Science and health journalists have been critical to the reporting and public understanding of the Covid-19 pandemic, a leading panel has agreed.
The role and coverage of the coronavirus pandemic by political and science journalists was discussed at length during an online debate staged on Tuesday 8 September by the Society of Editors (SoE) and the Association of British Science Writers (ABSW).
Chaired by Ian Murray, Executive Director of the Society of Editors, the debate looked at the roles of both political and science journalists covering the public health emergency and explored how coverage has been presented from both a political and scientific point of view in print and online.
Fiona Fox, Chief Executive of the Science Media Centre, said that science journalism had been critical to reporting of the pandemic and, although such an unprecedented story had called for both science and political journalists to work hand-in-hand, science journalists had better served society during the crisis.
She said: “Specialist science and health journalists already knew about viruses, they already knew who were the best scientists to approach, already knew the differences between a randomised control trial and an observational study and between a pre-print and a published paper […] that specialist knowledge helped science correspondents know which questions to ask to really understand the scale of the challenge.”
The important role of science and health journalists was also echoed by panellists Andrew Dagnell, Head of Newsgathering at ITV News, Pallab Ghosh, BBC Science Correspondent and ABSW honorary president and Jane Merrick policy editor at the i.
Ghosh agreed that both science journalists and scientists had been essential to coverage of the virus.
He said: “Chris Whitty and Patrick Vallance have been the absolute stars of the show. They have been absolutely compelling. They didn’t get everything right and they do need to be held to account but certainly on the [BBC] website, we can see that the stories that have done the best are the ones that give the science. These are often covering research into new medicines, where we are with vaccines, explainers on whether masks work or not and what the numbers mean. That is what the audience is crying out for and I think that is what science and health correspondents have brought to the party.”
Merrick agreed that while special correspondents had undoubtedly played a significant role, the coronavirus and coverage of its effects was not exclusively a science and health story and it had been necessary for specialisms to work together to provide comprehensive coverage.
She added: “All specialisms have come together. I have been reporting on politics for 20 years and this has been the biggest story that I have ever covered. It is too large in scale and impact to be covered by just one section of the media. It has touched on all departments and all facets of life. It is a science story, a social affairs story, an economic one, it has highlighted things about our food supply and about the people who are delivering our daily lives.”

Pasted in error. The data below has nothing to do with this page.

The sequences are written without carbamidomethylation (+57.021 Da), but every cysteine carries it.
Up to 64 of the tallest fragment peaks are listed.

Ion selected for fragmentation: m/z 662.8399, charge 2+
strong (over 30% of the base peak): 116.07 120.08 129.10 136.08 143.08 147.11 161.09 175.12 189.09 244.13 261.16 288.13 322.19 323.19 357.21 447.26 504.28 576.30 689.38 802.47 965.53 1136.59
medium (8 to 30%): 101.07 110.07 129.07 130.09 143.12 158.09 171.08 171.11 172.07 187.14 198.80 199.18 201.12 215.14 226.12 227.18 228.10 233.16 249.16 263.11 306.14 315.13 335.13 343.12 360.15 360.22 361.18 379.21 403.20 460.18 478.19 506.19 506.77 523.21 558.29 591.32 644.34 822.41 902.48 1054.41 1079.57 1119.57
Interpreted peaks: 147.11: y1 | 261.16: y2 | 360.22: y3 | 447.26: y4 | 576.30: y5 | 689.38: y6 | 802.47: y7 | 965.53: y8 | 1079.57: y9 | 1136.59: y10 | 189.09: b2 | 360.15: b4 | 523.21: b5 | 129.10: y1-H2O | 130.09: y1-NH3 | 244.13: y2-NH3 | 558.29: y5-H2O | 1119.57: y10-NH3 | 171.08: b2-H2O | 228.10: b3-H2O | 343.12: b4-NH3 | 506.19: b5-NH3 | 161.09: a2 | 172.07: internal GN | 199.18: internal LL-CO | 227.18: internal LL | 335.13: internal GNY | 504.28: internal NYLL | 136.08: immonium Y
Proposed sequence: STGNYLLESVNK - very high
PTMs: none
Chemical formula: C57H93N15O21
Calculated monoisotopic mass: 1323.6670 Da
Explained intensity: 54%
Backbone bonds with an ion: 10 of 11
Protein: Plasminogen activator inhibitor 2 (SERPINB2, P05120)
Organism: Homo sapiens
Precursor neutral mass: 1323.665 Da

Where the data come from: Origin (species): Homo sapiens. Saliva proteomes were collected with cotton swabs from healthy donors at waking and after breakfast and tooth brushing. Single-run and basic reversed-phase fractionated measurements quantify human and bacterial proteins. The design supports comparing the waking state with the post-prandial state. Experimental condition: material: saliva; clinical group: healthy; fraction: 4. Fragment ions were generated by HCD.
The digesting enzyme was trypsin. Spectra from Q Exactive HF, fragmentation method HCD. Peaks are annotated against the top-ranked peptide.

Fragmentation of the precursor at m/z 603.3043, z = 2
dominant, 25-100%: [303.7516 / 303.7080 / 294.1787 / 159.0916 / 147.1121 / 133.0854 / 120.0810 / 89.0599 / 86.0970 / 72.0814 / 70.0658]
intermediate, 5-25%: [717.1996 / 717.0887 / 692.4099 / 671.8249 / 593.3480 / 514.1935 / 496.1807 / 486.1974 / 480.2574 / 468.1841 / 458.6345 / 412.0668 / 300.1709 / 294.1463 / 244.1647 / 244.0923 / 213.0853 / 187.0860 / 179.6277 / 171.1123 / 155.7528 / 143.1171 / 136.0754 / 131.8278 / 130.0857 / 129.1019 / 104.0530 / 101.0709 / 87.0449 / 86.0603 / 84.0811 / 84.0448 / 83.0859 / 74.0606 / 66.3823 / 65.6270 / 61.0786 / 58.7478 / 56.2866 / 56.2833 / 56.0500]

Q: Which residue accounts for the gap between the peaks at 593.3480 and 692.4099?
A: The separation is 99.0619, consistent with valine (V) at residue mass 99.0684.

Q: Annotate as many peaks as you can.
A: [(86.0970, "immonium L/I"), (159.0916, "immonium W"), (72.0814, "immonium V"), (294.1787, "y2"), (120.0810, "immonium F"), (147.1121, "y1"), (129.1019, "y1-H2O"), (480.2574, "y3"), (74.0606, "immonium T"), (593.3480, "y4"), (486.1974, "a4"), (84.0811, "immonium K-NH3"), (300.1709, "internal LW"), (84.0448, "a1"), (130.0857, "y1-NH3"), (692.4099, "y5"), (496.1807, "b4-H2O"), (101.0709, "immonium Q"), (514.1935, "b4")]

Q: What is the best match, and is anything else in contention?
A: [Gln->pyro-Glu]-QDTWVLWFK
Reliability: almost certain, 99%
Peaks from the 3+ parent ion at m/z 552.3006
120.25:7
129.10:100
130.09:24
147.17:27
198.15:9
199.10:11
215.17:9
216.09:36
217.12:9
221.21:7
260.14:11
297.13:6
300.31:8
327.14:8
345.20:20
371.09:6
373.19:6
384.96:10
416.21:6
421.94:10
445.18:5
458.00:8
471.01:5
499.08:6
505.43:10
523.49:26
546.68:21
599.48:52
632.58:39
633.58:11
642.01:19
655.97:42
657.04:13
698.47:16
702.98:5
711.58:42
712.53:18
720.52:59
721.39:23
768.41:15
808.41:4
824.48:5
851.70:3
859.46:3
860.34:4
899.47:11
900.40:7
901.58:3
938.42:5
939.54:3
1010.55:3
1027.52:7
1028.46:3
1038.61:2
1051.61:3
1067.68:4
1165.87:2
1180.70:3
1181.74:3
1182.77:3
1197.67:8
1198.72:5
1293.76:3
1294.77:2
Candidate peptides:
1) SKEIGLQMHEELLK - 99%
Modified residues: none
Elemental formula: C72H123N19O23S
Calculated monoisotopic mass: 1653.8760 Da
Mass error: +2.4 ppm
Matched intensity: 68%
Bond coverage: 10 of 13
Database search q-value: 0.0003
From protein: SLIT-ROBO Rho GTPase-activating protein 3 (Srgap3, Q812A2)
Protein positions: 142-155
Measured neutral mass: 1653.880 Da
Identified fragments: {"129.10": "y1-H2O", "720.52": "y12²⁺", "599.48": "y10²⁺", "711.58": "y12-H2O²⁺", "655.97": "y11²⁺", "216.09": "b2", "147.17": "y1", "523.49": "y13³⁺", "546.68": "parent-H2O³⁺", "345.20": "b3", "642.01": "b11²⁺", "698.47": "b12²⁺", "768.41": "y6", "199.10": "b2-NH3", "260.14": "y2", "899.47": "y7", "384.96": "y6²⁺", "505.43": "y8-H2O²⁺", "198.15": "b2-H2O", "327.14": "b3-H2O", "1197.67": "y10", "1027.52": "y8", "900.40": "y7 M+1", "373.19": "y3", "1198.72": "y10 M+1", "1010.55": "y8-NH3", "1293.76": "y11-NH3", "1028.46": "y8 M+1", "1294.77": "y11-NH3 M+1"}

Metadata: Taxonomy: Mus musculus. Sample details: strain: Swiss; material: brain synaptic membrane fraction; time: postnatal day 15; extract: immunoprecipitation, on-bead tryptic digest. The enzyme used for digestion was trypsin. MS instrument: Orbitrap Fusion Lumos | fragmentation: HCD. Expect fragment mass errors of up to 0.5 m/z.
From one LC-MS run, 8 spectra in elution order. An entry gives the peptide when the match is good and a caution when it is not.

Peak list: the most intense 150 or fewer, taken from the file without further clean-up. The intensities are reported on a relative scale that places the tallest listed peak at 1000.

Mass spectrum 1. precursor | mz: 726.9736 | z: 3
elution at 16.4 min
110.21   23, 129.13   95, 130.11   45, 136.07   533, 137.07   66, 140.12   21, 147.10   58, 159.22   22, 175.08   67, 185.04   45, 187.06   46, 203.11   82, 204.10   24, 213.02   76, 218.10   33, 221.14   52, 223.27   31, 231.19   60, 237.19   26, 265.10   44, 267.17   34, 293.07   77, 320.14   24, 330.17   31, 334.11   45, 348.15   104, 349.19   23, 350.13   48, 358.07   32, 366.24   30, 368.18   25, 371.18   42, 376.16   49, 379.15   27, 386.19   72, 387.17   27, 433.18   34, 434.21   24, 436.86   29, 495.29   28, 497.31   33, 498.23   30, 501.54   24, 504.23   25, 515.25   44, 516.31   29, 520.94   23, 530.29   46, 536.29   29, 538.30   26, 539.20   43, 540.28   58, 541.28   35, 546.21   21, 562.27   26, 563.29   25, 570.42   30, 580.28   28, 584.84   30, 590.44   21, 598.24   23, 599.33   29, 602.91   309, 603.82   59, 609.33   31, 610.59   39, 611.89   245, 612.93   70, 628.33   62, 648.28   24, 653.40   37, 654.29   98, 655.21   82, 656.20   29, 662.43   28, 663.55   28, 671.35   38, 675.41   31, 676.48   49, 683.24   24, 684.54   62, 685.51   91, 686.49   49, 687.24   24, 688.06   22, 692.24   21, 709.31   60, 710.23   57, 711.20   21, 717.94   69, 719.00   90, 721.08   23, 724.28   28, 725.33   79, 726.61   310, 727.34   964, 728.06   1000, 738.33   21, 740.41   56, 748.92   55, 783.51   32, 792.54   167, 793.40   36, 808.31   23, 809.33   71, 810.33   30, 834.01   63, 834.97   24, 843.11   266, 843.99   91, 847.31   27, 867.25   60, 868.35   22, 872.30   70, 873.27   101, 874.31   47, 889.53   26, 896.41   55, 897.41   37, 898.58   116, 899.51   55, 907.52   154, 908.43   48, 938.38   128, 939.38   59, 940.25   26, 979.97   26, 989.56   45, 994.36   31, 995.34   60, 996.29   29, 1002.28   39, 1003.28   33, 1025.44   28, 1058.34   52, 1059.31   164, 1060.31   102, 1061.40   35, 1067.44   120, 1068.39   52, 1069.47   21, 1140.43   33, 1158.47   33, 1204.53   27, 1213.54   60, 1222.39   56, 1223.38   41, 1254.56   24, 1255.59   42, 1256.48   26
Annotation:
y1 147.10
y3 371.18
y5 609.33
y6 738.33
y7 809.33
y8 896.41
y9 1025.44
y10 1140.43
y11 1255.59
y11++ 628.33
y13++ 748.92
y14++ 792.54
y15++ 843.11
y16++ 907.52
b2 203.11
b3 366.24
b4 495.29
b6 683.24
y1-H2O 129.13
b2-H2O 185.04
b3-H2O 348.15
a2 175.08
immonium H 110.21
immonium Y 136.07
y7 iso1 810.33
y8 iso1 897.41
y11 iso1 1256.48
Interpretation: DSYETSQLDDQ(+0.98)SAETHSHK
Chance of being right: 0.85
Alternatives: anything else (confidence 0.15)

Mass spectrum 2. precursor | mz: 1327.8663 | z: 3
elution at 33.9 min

The panel agreed that throughout the pandemic, political decisions had been made based on the science and that it was the role of journalists – and political reporters more specifically – to present such decisions and deconstruct them for their viewers and readers.
Dagnell said that throughout ITV’s coverage of the pandemic, the broadcaster had tried to explain both the science behind the virus and the political decisions that were being made because of it.
He said: “We have tried to explain to our viewers what is happening with the virus, whether that be the vectors that have increased transmission, what the virus is, the science behind masks and the science behind not wearing masks […] transmission rates amongst young people and what that might mean for hospitalisation figures in the coming weeks […] we try and deconstruct that but the other side to it is that we have to try to explain the political decisions that are being made. We have to deconstruct what those political decisions are. The two do go hand in hand and everyday we have this discussion.”
Early coverage of the virus had been proportionate, agreed the panel. This was despite early warnings of the global threat not making into onto the UK’s front pages and news bulletins.
Ghosh said: “I think at the time when the virus was first identified and when it was restricted to this one area of China and it had started spreading, we had seen this before with SARS and MERS, and there were concerns about those diseases becoming global pandemics and they had failed to materialise.
“When the coronavirus became a global pandemic that is when it deservedly got the headlines and the blanket coverage. It was only when it reached our shores and the shores of other European countries that it became a massive story. […] It was reported proportionately at the time.”
Both Dagnell and Merrick agreed that they had learnt throughout the pandemic to treat and present individual scientific views with more caution and to provide more context to those views in relation to differing scientific opinion.
Merrick said: “I took as read what Chris Whitty and Patrick Vallance and ministers were saying in those early days and taking it as read that they were completely right on things like lockdown and things like face masks – everything that we were told in March – that is now not. Those briefings when they said that it was still safe to go to football stadiums because it was pubs and smaller gatherings and I think that goes to the heart of this discussion. Actually we weren’t interrogating that and we were taking what they were saying as read because they were the top scientists in government and we were not really questioning what is the evidence and what is happening in South Korea? If I could do it again that would be the way I would approach this.”